By STEPHANIE STROM
Published: April 22, 2010
As many as 400,000 nonprofit organizations are weeks away from a doomsday.
At midnight on May 15, an estimated one-fifth to one-quarter of some 1.6 million charities, trade associations and membership groups will lose their tax exemptions, thanks to a provision buried in a 2006 federal bill aimed at pension reform.
“It’s going to be an unholy mess once these organizations realize what’s happened to them,” said Diana Aviv, president of the Independent Sector, a nonprofit trade group.
The federal legislation passed in 2006 required all nonprofits to file tax forms the following year. Previously, only organizations with revenues of $25,000 or more — or the vast majority of nonprofit groups — had to file.
The new law, embedded in the 393 pages of the Pension Protection Act of 2006, also directed the Internal Revenue Service to revoke the tax exemptions of groups that failed to file for three consecutive years. Three years have passed, and thus the deadline looms.
Bill Solomon, who founded Titan Youth Development in Brooklyn to provide after-school youth sports programs, first learned about the law when a reporter called to inquire about his organization’s status. The charity received its tax exemption in 2005 — but it did not start operations until last year.
“It was merged with another nonprofit — or I guess more like operated under the other nonprofit,” Mr. Solomon said. “I let this one be dormant for a while.”
He said Titan had brought in about $100,000 in revenue in 2009 through fees for service and private donations, so although he did not know about the law, he has an accountant working to prepare tax forms.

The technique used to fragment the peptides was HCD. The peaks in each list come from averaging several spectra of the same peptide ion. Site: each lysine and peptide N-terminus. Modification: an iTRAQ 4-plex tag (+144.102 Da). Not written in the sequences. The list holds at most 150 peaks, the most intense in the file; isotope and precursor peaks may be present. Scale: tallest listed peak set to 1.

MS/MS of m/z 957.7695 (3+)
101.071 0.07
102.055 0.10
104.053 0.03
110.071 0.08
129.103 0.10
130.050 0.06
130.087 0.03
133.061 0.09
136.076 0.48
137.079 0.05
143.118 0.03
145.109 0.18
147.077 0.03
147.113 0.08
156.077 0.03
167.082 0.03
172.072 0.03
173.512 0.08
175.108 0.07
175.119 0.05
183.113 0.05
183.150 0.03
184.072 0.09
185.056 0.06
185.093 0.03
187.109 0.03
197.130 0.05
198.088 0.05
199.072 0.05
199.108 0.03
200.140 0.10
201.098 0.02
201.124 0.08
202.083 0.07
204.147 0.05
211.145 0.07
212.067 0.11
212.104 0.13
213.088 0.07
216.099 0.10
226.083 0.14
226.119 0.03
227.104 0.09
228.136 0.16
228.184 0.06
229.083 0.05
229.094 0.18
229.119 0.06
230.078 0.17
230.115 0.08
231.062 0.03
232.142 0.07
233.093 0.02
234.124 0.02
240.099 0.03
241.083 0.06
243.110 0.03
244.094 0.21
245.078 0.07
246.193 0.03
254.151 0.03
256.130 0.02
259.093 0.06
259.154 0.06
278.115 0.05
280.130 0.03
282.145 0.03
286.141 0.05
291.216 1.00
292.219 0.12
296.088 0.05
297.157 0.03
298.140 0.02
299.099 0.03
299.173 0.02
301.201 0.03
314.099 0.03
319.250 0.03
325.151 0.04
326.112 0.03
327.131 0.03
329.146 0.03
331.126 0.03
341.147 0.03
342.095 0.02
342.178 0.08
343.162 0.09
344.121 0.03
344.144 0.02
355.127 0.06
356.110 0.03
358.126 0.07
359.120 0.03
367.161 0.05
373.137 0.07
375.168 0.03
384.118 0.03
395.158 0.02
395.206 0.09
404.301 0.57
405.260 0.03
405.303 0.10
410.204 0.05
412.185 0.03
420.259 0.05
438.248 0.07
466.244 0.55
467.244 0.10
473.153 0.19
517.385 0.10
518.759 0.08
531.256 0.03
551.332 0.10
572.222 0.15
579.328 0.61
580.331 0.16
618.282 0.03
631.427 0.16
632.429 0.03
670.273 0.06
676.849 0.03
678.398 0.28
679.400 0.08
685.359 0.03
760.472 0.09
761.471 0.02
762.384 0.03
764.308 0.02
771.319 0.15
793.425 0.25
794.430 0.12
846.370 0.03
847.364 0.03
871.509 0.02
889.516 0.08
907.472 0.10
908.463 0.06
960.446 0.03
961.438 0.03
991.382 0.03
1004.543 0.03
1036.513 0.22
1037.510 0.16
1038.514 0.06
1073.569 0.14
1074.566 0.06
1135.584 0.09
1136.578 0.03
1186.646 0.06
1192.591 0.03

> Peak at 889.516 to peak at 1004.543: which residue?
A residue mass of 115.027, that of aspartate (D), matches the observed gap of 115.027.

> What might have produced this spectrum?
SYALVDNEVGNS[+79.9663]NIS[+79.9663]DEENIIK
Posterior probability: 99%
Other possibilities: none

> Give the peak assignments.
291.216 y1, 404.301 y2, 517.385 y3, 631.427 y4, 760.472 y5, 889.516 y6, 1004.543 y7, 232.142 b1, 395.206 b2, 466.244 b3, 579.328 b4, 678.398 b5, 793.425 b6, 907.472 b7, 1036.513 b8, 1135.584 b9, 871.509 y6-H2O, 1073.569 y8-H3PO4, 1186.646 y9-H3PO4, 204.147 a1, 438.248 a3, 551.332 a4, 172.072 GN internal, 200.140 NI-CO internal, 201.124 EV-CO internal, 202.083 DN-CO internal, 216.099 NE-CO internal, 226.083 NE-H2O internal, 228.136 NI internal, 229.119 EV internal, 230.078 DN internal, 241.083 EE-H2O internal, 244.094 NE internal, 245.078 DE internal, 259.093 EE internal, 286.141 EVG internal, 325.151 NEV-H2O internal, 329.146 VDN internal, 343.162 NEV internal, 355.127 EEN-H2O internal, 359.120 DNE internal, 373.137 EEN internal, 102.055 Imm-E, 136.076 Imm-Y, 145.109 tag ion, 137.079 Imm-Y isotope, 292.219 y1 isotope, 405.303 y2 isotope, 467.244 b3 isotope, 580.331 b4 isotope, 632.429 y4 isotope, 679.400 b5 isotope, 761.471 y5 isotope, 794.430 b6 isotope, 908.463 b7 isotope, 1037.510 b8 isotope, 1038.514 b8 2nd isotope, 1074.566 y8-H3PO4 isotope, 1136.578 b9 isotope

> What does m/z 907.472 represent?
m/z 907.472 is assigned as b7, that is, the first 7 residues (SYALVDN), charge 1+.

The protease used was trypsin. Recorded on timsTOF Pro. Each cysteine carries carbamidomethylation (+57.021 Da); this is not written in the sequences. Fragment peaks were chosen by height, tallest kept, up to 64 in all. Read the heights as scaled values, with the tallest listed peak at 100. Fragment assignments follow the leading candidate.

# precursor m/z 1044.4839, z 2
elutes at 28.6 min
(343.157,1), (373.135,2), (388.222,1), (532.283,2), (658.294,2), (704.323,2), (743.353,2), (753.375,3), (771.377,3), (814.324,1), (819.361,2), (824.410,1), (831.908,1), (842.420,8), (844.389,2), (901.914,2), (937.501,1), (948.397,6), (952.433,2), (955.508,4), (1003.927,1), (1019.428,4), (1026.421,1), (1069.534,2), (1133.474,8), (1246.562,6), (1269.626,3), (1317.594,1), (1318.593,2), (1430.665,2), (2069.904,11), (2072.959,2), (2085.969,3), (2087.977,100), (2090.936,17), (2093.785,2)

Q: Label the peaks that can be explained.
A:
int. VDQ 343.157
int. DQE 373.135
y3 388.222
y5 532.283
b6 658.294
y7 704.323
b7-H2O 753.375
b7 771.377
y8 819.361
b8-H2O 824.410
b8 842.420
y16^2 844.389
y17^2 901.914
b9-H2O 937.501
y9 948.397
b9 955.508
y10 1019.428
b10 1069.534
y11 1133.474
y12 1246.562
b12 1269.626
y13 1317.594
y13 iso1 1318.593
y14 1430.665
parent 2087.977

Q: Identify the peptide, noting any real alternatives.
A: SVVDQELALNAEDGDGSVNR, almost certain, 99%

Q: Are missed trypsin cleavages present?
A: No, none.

The I.R.S. has long complained it lacks adequate data on nonprofit groups because so many of them did not file tax forms. Without basic facts about organizations, the agency has little chance of overseeing one of the most generous tax breaks the federal government offers.
Donors, whose appetite for information about nonprofit groups has increased exponentially in recent years, also struggle, said Robert G. Ottenhoff, who runs GuideStar, an online database of nonprofit tax forms and analysis that many donors rely on. “This is a good thing for the nonprofit sector, even though it will no doubt create a hardship for a pretty significant number of organizations,” Mr. Ottenhoff said.
Ms. Aviv agreed, though she said she wished Congress had asked the I.R.S. to suspend, rather than revoke, the exemptions of nonprofits that miss the deadline.
“We need some way of tracking organizations,” she said. “The system we have right now gives you no real idea of who’s in and who’s not — and how can you manage a system if you don’t know who’s in or out of it?”
The I.R.S. would rather not revoke exemptions, either, and it has made a Herculean effort to let organizations at risk know it. For example, in 2007, it sent 665,000 letters to nonprofit groups that fell below the $25,000 threshold and those above that level that had not filed.
Lois G. Lerner, director of the exempt organizations division of the I.R.S, said that while groups would lose their exemptions effective May 16, the I.R.S. would probably not send out notices until January to give nonprofits a chance to bring themselves into compliance with the law. Donors to affected groups will be able to take a deduction for gifts until formal notification is received by the recipient organization.
Small organizations are the most likely to be hit. Experts say it is likely that many of them are inactive and were unaware of the requirement that they inform the I.R.S. when they closed their doors.
“We are moving very cautiously,” Ms. Lerner said. “The last thing we want to do is revoke the exemption of someone who has already filed.”